Showing 2 posts in Parkins.
This case illustrates the exception to the statute of frauds of "substantial part performance."
The seller of a $5MM home, and other items, brought a breach of contract action, because the buyer backed away. The buyer moved to dismiss on the grounds that there was no meeting of the minds, and, in any case, the statute of frauds bars enforcement of such a handshake agreement.
But the Superior Court denied the motion to dismiss, holding, among other things, that the fact that the buyer took possession and began making modifications to the home supported an inference that there was substantial part performance, an exception to the statute of frauds.Share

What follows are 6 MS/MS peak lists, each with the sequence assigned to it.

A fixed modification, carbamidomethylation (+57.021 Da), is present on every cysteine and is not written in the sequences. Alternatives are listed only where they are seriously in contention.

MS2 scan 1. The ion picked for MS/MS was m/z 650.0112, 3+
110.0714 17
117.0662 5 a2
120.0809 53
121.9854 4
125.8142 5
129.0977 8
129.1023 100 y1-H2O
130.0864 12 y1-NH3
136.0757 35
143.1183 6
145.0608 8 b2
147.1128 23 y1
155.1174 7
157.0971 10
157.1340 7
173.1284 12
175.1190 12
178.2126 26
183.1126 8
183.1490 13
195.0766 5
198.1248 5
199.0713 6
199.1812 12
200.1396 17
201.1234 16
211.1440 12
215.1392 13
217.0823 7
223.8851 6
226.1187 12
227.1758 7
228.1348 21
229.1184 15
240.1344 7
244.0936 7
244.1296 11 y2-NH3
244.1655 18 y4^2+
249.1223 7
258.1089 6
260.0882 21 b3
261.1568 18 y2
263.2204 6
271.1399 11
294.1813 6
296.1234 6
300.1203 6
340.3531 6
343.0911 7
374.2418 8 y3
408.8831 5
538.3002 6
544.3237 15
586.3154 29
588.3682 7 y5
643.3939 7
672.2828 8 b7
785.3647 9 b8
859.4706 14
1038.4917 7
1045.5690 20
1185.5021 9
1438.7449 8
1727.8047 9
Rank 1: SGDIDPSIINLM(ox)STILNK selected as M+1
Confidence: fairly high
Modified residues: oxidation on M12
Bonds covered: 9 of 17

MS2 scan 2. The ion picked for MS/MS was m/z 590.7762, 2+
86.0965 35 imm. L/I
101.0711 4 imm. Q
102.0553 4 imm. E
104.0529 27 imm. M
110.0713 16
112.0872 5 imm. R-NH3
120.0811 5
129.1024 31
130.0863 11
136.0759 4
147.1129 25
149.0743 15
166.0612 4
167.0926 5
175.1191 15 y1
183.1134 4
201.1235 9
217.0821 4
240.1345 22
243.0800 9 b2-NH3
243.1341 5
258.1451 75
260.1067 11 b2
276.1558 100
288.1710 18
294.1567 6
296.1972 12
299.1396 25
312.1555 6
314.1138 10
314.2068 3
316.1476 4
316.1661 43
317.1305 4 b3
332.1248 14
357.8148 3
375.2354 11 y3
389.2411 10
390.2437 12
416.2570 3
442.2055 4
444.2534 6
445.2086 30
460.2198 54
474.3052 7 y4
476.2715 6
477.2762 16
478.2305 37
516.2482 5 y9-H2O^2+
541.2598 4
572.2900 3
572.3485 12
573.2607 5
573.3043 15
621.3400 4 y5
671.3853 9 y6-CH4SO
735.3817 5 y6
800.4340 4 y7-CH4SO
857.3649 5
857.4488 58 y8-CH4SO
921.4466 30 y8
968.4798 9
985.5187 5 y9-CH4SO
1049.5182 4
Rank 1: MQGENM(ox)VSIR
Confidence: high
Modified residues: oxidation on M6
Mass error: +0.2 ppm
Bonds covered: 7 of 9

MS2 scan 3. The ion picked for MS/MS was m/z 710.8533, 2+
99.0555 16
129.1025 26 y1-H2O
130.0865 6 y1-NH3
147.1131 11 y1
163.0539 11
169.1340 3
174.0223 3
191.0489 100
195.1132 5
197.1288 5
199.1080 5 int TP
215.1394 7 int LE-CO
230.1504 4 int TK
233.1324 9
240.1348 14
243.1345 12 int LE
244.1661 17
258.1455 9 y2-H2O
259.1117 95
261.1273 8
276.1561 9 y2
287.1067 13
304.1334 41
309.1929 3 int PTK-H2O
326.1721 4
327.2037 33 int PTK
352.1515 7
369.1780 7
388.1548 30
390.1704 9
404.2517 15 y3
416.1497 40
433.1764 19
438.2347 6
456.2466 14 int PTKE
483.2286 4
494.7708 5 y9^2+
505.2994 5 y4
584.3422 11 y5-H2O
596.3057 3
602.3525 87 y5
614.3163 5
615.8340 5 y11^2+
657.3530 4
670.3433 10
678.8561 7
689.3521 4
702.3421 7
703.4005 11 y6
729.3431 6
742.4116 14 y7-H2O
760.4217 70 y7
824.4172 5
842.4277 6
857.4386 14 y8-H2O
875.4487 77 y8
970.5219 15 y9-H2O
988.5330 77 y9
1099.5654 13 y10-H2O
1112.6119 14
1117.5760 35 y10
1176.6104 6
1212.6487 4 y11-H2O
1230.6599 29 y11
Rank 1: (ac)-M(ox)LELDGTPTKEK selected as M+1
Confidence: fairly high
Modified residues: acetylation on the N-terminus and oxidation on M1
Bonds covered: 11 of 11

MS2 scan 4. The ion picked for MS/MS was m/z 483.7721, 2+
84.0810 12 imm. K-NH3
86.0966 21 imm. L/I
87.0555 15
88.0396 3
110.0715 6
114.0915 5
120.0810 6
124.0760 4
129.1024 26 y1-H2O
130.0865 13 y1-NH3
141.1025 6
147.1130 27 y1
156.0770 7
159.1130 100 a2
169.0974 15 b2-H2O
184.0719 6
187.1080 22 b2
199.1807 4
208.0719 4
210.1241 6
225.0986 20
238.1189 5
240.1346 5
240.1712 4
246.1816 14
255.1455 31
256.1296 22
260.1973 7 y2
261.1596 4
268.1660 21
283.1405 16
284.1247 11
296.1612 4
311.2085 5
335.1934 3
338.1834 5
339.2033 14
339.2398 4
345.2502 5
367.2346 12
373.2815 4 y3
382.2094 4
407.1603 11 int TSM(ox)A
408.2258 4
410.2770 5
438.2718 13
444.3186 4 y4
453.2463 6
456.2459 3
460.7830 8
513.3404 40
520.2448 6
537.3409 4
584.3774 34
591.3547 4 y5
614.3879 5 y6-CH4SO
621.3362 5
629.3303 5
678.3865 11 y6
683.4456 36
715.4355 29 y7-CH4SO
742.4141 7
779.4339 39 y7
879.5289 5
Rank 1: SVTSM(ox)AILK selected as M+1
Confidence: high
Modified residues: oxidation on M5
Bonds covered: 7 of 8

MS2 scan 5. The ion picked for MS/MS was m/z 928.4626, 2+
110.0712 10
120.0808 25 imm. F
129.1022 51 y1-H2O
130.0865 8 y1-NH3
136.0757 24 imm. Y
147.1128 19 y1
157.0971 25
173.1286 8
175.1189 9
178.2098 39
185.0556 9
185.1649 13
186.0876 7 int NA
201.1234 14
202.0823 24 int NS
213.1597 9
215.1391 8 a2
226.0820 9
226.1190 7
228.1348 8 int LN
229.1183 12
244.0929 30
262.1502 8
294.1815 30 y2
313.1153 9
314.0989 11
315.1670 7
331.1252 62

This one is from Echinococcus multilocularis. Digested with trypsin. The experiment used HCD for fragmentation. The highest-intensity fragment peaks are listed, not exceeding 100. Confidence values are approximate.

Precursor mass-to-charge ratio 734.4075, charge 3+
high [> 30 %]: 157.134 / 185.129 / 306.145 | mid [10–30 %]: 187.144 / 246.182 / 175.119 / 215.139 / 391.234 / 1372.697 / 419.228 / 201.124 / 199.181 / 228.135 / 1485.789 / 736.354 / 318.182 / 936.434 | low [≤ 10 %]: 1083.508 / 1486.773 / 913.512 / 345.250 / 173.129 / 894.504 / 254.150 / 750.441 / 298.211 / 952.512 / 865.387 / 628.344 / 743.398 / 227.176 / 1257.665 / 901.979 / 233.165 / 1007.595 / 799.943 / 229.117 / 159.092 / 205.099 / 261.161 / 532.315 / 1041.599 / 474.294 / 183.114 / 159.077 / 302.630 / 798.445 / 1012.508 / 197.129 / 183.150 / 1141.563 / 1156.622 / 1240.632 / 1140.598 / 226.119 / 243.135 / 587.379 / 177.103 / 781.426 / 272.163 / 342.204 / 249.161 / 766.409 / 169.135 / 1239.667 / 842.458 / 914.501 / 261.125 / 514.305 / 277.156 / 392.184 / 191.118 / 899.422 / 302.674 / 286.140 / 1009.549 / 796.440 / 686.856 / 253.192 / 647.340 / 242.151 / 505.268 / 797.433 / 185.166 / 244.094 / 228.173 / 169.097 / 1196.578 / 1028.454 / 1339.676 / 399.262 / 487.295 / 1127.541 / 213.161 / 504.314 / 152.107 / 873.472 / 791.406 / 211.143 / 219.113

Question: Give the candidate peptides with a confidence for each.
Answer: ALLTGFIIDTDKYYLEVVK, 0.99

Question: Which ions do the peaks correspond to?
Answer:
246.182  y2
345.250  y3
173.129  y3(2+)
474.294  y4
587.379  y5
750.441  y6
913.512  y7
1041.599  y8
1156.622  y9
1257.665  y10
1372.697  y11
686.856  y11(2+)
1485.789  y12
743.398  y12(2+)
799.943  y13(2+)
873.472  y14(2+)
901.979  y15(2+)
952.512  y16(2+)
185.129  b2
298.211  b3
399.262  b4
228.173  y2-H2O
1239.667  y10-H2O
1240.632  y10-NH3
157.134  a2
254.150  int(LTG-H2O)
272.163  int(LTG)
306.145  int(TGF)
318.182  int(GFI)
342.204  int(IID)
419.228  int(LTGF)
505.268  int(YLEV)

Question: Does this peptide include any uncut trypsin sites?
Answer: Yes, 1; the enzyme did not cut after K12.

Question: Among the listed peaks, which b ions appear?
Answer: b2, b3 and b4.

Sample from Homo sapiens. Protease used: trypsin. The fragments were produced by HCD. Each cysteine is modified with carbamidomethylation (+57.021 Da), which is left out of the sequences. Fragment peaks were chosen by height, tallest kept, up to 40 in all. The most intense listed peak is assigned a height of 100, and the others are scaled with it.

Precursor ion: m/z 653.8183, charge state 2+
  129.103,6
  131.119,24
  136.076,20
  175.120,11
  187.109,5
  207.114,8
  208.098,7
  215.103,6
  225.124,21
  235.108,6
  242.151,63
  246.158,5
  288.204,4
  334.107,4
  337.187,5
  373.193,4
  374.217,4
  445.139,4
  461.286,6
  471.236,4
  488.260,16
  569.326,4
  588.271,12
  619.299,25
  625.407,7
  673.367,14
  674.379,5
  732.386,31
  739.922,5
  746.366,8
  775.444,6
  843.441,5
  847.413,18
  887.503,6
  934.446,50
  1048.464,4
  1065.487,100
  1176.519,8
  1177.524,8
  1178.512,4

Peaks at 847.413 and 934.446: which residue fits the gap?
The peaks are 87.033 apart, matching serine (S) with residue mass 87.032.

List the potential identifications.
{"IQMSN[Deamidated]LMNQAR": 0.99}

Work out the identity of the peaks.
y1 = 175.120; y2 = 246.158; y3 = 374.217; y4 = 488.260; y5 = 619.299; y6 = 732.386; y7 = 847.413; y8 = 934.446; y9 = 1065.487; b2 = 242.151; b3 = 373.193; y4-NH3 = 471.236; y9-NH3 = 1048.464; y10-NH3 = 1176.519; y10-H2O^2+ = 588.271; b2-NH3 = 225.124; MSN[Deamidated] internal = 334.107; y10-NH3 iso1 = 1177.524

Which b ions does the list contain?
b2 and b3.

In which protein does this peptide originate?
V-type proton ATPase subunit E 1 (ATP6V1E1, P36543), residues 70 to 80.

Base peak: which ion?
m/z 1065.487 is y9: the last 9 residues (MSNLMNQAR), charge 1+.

In this decision, the Superior Court ruled sua sponte that it lacked subject matter jurisdiction over an action seeking declaratory relief and requesting the appointment of an arbitrator. The court held that under 10 Del. C. § 5704 the Court of Chancery has exclusive jurisdiction to appoint an arbitrator when the parties’ agreed upon method of appointment fails for any reason.Share